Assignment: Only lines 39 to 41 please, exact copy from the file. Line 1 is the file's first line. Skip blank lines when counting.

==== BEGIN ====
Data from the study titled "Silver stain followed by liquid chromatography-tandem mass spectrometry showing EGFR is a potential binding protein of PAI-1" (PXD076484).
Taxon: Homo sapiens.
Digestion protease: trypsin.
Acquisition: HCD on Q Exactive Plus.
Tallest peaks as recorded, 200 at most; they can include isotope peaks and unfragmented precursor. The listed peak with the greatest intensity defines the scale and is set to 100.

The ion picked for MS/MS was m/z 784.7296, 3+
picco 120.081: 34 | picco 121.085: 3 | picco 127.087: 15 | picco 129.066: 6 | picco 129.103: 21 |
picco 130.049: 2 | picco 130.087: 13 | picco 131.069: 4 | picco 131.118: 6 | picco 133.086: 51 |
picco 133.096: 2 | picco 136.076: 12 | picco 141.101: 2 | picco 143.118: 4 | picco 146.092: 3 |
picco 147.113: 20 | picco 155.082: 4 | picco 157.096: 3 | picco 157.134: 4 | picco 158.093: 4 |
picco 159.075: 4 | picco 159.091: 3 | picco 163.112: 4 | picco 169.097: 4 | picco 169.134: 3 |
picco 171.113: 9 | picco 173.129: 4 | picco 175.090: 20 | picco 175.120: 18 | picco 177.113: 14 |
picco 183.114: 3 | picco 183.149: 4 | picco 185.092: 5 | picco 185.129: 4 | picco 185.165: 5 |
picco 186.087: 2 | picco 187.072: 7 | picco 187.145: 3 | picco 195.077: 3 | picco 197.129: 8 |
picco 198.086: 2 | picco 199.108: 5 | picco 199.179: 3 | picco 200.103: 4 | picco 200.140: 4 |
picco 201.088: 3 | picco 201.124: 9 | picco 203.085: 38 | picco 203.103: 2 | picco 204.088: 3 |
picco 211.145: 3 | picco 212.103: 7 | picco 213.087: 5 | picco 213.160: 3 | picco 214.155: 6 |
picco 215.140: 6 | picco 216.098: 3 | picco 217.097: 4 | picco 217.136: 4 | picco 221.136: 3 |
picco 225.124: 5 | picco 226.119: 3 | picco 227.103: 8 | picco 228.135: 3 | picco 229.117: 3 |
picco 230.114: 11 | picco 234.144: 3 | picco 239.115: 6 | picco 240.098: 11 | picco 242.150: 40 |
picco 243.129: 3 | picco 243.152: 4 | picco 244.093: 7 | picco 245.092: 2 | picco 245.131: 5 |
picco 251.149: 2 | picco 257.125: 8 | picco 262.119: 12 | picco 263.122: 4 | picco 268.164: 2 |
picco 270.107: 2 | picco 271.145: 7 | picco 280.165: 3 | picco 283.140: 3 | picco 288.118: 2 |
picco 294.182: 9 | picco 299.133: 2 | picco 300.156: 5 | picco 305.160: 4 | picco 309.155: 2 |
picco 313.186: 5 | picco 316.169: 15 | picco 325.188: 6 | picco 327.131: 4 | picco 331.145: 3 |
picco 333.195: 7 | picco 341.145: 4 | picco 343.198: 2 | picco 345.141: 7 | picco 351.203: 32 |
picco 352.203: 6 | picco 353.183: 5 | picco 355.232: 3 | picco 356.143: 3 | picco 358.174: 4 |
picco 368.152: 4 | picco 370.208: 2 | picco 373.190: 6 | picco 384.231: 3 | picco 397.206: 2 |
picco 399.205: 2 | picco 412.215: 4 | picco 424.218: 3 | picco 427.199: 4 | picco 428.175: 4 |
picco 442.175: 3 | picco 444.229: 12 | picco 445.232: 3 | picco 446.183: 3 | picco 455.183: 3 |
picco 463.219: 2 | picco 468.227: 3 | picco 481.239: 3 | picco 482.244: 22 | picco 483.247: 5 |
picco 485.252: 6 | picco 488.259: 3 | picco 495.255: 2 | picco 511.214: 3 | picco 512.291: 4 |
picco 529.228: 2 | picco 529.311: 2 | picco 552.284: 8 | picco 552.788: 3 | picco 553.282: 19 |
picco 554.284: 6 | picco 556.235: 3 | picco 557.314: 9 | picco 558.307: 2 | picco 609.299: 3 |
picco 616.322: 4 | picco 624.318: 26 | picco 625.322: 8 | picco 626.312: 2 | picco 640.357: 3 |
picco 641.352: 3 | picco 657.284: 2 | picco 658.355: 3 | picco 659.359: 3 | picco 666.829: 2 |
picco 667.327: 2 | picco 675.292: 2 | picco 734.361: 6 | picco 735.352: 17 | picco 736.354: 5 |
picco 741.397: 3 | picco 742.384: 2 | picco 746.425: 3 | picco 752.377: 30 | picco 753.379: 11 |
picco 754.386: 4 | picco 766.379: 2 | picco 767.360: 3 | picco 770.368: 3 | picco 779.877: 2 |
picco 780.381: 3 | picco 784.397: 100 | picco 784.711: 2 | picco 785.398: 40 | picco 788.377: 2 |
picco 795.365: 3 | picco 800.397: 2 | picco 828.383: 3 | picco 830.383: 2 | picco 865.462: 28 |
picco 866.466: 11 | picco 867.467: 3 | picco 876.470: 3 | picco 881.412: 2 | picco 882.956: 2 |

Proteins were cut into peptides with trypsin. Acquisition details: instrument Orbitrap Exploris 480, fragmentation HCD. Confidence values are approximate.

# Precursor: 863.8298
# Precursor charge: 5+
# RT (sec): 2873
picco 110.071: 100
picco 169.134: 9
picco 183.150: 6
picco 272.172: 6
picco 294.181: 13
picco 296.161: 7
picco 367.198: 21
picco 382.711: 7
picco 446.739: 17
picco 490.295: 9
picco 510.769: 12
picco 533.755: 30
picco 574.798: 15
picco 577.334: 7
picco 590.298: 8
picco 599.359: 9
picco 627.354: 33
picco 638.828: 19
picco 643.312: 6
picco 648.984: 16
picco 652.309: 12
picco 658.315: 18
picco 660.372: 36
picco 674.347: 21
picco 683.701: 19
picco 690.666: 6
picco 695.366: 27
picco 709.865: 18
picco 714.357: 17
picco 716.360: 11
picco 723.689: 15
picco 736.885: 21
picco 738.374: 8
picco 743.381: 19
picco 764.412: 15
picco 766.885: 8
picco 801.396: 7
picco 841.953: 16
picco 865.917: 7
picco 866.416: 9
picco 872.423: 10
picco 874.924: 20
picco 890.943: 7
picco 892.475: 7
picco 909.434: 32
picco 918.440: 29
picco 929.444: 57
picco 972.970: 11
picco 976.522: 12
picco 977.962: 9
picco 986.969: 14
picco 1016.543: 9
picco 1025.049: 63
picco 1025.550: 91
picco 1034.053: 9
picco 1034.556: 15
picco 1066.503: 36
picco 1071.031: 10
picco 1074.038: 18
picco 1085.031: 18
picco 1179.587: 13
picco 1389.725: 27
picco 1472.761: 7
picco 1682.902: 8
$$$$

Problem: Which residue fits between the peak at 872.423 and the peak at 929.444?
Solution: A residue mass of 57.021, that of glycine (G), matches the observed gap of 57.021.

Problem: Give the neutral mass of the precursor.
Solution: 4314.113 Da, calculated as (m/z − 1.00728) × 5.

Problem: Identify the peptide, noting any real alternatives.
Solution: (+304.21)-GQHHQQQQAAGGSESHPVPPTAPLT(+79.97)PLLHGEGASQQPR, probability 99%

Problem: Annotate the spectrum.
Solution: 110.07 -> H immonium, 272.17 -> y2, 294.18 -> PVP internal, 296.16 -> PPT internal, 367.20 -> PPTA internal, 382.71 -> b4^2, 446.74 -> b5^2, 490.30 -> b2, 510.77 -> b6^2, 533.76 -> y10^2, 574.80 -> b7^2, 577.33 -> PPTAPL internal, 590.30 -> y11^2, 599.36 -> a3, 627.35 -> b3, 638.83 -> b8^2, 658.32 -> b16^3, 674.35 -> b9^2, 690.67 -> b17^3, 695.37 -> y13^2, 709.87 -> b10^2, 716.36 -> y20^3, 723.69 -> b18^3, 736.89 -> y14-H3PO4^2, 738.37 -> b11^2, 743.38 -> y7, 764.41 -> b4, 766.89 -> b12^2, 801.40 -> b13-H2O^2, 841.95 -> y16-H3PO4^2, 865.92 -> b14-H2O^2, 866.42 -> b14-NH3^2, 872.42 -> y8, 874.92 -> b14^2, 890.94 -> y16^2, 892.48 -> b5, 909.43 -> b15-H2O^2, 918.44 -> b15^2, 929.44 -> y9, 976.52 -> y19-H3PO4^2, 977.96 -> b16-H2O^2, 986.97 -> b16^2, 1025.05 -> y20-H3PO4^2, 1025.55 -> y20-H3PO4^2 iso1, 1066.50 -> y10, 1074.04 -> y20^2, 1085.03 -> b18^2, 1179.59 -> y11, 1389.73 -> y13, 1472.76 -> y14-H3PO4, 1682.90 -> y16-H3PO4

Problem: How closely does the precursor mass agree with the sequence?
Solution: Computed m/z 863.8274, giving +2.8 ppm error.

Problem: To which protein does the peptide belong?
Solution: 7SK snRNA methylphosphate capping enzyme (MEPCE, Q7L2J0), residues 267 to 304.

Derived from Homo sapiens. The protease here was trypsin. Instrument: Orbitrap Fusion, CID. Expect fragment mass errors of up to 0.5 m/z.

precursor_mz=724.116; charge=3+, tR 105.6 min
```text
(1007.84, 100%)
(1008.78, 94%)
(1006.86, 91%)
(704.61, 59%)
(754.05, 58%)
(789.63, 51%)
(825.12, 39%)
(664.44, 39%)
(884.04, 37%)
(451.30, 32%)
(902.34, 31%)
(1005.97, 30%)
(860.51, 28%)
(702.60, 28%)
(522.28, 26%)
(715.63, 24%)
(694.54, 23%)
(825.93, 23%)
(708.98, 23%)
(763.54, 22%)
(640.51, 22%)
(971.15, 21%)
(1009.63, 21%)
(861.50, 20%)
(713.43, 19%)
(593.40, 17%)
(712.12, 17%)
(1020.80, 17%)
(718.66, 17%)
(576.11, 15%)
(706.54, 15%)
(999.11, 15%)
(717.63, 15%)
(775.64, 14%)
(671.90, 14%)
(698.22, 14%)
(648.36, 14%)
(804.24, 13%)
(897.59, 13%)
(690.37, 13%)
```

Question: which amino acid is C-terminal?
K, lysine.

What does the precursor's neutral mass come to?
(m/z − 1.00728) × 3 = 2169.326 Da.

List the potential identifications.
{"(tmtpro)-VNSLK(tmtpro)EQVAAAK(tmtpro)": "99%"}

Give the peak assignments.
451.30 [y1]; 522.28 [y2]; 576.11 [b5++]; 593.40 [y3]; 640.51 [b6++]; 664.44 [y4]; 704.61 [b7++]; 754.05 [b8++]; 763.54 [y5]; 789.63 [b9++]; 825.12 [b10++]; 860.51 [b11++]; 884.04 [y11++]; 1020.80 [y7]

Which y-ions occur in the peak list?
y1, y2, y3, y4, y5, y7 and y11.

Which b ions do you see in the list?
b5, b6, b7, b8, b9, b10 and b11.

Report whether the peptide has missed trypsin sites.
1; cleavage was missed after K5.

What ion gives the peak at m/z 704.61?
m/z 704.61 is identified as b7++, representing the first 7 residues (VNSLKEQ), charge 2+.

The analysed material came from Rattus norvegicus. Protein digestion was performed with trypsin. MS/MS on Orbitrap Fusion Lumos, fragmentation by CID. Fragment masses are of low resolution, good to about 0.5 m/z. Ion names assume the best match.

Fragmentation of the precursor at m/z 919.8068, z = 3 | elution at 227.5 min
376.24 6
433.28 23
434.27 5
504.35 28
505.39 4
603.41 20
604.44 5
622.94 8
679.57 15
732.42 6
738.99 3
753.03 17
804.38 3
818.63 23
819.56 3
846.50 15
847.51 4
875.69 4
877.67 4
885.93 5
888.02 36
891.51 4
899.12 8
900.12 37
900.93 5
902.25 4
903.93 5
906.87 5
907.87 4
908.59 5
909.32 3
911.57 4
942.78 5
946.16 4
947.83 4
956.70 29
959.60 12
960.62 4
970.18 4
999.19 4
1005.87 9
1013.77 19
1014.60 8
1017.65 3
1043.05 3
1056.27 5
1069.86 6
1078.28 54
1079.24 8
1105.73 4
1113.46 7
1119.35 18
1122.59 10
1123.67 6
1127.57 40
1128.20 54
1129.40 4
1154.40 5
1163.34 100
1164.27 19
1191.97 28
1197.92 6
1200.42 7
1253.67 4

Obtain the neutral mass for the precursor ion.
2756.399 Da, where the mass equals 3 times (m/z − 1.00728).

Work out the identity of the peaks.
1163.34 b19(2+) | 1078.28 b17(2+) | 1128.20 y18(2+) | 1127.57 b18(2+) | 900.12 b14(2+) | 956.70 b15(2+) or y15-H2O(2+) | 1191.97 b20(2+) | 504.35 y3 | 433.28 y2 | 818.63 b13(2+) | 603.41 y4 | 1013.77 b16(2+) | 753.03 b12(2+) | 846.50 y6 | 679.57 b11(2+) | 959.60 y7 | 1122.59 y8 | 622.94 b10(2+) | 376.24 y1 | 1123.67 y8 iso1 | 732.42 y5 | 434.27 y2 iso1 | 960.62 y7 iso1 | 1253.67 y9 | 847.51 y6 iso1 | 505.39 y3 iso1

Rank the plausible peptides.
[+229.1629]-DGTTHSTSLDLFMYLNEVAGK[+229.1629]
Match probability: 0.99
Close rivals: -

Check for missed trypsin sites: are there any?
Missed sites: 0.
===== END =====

picco 754.386: 4 | picco 766.379: 2 | picco 767.360: 3 | picco 770.368: 3 | picco 779.877: 2 |
picco 780.381: 3 | picco 784.397: 100 | picco 784.711: 2 | picco 785.398: 40 | picco 788.377: 2 |
picco 795.365: 3 | picco 800.397: 2 | picco 828.383: 3 | picco 830.383: 2 | picco 865.462: 28 |